It is a further object of the invention to provide a plastic net that is relatively inexpensive to manufacture, lightweight, and has good heat resistance properties.

According to the invention, there is provided an improved high-friction, non-slip, flexible and heat resistant plastic net which is a blend of plastics having different densities and peak melting points. The first component of the blend is preferably a very-low-density to high-density polyethylene or a polyethylene formed using single-site metallocene catalyst technology. The second component of the blend is preferably an ultra-low-density polyethylene plastomer. When the blend is extruded as a net, it has particularly advantageous properties including (1) high friction, non-slip characteristics on at least one surface, (2) flexibility, i.e., a low flex modulus, and (3) heat resistance at relatively high temperatures.

According to a preferred aspect of the invention, the high friction, non-slip, flexible and heat resistant plastic net is used as a truck bed liner. In this application, the plastic net is provided with heat resistance at temperatures of at least 170 F., preferably at least 200 F. The net would typically be manufactured in roll form. The customer would cut out the net and lay it in a truck bed with the high friction, non-slip surface of the net in contact with the truck bed.

BRIEF DESCRIPTION OF THE DRAWINGS

FIG. 1 is a perspective view of a portion of the top surface of net product according to the invention.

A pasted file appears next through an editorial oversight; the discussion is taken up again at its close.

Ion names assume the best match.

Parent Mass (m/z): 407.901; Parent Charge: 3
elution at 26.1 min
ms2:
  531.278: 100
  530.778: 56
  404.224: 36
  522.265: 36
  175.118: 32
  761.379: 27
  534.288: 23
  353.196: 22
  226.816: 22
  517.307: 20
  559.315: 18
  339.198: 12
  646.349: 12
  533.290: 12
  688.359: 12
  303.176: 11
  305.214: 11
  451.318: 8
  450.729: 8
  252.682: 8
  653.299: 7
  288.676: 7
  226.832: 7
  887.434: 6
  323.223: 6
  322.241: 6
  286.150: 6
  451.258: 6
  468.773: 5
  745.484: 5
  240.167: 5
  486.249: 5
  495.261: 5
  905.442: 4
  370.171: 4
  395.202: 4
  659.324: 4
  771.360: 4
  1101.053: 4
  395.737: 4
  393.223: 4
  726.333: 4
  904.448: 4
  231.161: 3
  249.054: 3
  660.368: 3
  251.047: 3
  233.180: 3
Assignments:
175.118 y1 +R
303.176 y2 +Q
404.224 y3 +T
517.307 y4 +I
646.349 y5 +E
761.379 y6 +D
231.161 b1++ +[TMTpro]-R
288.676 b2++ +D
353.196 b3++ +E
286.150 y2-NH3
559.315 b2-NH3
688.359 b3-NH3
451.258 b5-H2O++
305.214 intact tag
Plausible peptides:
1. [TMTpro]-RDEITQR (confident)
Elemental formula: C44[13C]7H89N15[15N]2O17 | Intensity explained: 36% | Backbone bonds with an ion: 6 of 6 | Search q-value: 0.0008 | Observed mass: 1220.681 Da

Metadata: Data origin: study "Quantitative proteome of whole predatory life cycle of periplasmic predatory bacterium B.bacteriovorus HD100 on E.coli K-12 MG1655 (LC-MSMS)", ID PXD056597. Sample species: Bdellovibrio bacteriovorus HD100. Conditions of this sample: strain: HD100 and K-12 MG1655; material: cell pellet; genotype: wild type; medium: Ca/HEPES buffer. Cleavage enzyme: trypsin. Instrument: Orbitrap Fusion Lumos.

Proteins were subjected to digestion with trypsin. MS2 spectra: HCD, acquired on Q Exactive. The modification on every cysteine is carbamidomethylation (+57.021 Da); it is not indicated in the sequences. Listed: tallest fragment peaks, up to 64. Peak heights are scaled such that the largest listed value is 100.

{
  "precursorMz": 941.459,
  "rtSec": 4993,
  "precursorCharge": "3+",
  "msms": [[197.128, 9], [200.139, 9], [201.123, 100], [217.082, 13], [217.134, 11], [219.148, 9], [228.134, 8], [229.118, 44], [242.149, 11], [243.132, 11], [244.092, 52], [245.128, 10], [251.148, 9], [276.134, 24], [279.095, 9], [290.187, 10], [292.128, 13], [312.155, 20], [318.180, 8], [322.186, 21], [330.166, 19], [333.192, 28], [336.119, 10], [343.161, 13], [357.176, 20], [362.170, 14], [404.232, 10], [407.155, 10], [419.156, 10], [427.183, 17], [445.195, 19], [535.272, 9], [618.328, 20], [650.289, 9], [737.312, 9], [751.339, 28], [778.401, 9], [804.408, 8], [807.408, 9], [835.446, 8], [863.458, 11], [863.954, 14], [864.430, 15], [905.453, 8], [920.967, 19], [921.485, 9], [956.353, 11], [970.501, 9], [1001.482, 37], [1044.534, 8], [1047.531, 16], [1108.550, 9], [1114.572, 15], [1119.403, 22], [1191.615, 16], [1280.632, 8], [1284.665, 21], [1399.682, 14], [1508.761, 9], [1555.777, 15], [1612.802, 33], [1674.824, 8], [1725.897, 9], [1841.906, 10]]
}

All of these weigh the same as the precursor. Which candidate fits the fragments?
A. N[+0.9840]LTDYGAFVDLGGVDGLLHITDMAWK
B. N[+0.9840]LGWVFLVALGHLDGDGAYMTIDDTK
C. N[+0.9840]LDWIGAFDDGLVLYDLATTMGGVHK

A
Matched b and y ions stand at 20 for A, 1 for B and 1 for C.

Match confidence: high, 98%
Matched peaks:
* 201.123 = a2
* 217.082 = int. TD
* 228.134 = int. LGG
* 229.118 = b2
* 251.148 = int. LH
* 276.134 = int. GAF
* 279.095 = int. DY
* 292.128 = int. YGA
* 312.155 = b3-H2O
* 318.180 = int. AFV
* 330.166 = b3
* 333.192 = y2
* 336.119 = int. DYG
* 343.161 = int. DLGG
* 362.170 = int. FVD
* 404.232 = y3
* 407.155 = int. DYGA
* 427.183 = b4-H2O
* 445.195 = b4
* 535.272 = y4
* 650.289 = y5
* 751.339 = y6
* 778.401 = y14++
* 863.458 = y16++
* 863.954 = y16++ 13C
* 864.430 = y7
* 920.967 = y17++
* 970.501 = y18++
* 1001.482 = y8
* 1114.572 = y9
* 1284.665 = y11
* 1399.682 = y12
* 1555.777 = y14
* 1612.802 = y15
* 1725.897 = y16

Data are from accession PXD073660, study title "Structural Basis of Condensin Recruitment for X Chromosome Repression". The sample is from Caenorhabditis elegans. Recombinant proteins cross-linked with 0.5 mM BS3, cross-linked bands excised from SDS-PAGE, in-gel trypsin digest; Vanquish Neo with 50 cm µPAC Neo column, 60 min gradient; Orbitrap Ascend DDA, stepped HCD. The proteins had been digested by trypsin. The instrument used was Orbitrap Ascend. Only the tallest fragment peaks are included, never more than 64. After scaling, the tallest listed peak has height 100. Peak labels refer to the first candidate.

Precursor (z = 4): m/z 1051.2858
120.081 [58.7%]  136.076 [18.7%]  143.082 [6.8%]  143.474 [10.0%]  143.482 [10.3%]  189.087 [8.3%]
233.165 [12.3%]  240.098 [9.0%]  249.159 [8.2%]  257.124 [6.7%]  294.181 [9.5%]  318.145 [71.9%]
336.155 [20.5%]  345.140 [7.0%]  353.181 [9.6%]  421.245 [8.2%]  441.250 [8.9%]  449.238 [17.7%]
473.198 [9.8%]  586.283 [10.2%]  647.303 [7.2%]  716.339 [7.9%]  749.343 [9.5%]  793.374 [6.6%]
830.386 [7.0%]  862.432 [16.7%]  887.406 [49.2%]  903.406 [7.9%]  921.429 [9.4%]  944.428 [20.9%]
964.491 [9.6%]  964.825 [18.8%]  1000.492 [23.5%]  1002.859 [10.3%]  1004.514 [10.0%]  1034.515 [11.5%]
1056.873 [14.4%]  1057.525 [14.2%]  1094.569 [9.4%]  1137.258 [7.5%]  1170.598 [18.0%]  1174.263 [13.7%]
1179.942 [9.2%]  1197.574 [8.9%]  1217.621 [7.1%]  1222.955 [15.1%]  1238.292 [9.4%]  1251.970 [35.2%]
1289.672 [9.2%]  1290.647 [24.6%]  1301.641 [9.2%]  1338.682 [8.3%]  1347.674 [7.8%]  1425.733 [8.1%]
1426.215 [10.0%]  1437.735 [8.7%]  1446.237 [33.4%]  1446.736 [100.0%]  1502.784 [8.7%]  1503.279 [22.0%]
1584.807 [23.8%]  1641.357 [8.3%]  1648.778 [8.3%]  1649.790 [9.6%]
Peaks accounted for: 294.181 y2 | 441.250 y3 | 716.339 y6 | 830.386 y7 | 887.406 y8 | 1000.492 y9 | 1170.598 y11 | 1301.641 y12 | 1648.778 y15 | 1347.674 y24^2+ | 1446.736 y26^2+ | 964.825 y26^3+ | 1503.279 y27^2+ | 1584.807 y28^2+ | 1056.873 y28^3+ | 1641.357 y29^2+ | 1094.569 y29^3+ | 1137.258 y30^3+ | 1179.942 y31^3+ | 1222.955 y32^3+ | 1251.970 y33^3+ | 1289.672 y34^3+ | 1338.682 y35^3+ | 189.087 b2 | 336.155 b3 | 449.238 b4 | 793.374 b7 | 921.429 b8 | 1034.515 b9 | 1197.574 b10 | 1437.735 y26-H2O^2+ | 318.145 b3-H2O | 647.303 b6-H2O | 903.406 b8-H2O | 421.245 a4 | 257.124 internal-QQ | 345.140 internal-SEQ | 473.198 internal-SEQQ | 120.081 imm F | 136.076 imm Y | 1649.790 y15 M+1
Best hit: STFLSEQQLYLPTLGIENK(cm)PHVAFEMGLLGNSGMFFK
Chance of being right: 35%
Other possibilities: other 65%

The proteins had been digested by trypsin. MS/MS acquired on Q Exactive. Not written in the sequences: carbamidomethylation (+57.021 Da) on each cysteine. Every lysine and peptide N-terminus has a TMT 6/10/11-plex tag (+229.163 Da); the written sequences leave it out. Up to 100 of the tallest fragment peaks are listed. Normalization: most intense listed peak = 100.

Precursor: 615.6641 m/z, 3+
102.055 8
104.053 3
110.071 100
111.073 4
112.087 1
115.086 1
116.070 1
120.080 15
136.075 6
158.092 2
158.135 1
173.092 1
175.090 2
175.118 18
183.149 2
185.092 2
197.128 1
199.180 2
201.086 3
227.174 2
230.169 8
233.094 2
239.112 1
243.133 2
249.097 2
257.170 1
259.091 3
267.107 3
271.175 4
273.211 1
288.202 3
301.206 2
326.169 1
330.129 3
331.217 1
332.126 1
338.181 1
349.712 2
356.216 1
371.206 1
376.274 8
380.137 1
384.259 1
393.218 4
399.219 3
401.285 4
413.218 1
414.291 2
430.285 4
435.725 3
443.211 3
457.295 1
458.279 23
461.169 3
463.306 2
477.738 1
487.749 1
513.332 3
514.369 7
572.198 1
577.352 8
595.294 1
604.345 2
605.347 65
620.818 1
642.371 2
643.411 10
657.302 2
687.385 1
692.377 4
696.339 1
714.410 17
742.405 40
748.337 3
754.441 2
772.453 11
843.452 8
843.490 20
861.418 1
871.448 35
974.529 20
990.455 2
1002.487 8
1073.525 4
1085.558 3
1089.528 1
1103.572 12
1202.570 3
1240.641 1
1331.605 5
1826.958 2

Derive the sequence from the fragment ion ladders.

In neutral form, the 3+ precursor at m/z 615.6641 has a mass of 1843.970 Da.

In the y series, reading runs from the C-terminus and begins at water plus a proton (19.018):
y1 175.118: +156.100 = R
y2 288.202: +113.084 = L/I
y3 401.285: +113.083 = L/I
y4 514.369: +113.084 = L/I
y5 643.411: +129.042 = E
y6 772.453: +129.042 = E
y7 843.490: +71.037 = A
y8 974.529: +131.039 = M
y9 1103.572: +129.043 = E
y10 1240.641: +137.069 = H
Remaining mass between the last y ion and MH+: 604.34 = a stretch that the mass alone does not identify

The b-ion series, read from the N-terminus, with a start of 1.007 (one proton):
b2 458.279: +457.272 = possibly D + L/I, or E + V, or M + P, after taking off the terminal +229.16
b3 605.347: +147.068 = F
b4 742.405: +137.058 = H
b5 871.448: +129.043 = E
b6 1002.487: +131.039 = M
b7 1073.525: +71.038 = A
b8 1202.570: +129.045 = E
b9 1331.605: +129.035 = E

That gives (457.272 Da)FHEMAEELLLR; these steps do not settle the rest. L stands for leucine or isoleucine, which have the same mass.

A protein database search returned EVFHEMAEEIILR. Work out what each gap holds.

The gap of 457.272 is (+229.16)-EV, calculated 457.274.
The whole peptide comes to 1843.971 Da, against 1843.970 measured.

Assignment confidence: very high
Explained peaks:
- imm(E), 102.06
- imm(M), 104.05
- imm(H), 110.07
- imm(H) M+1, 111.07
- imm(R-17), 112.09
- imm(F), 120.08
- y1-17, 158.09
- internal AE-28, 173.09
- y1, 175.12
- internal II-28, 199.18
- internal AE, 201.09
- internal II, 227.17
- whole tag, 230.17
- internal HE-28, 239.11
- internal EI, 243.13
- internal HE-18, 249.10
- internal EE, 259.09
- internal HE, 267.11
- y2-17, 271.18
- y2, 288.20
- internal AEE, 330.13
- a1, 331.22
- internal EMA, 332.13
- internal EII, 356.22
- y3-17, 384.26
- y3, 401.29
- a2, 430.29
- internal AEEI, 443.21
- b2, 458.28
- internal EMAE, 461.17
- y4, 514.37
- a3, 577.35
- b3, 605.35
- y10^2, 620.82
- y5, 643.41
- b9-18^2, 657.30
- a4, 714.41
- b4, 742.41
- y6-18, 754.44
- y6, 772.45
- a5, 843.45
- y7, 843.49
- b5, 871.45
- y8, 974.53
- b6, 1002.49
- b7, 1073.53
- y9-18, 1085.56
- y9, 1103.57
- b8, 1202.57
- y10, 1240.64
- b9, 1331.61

FIG. 2 is a top plan view of a portion of the bottom surface of the net product of FIG. 1.

FIG. 3 is a top plan view of a portion of the top surface of the net product of FIG. 1.

FIG. 4 is a cross-sectional view taken along lines 4--4 of FIG. 3.

FIG. 5 is a cross-sectional view taken through a truck bed showing the net product according to the invention installed therein.

FIG. 6 is a partial cross-sectional view of the bottom half of a die head used in making a net product according to the invention.

FIG. 7 is an enlarged cross-sectional view showing a set of die slots of FIG. 6 in the aligned position with the die slots illustrated at a 0 helix angle for clarity.

FIG. 8 is an exploded view of the outer and inner dies of the die head of FIG. 6 showing the outer die in cross-section and the inner die in top plan view.

FIG. 9 is a cross-sectional view taken along lines 9--9 of FIG. 6.

DETAILED DESCRIPTION OF THE DRAWINGS

Referring to FIGS. 1-4, there is shown a net 10 formed in a diamond pattern by a plurality of diagonally extending plastic strands or strips 12 and a plurality of diagonally extending plastic strands or strips 14, which plastic strands are at a 76 angle relative to one another. The net 10 includes a plurality of openings 16 formed between the plastic strands. On the top surface 18 of the net 10, the plastic strands 12 are smooth and the plastic strands 14 have a grainy or roughened pattern 15 and "snake skin" appearance. On the bottom surface 20 of the net 10, the plastic strands 12 have a grainy or roughened pattern 13 and "snake skin" appearance. The plastic strands 14 on the bottom surface of the net 10 are smooth. The grainy or roughened pattern and "snake skin" appearance adds to the high friction, slip-resistance of the net 10.

The top and bottom surfaces 18 and 20, respectively, of the net 10 illustrated in FIGS. 1-4 have substantially the same high friction, non-slip characteristics. However, it should be understood the plastic strands 14 on the top surface 18 of the net 10 could be smooth in which case the bottom surface 20 of the net 10 illustrated in FIGS. 1-4 would have better high friction, non-slip characteristics than the top surface 18.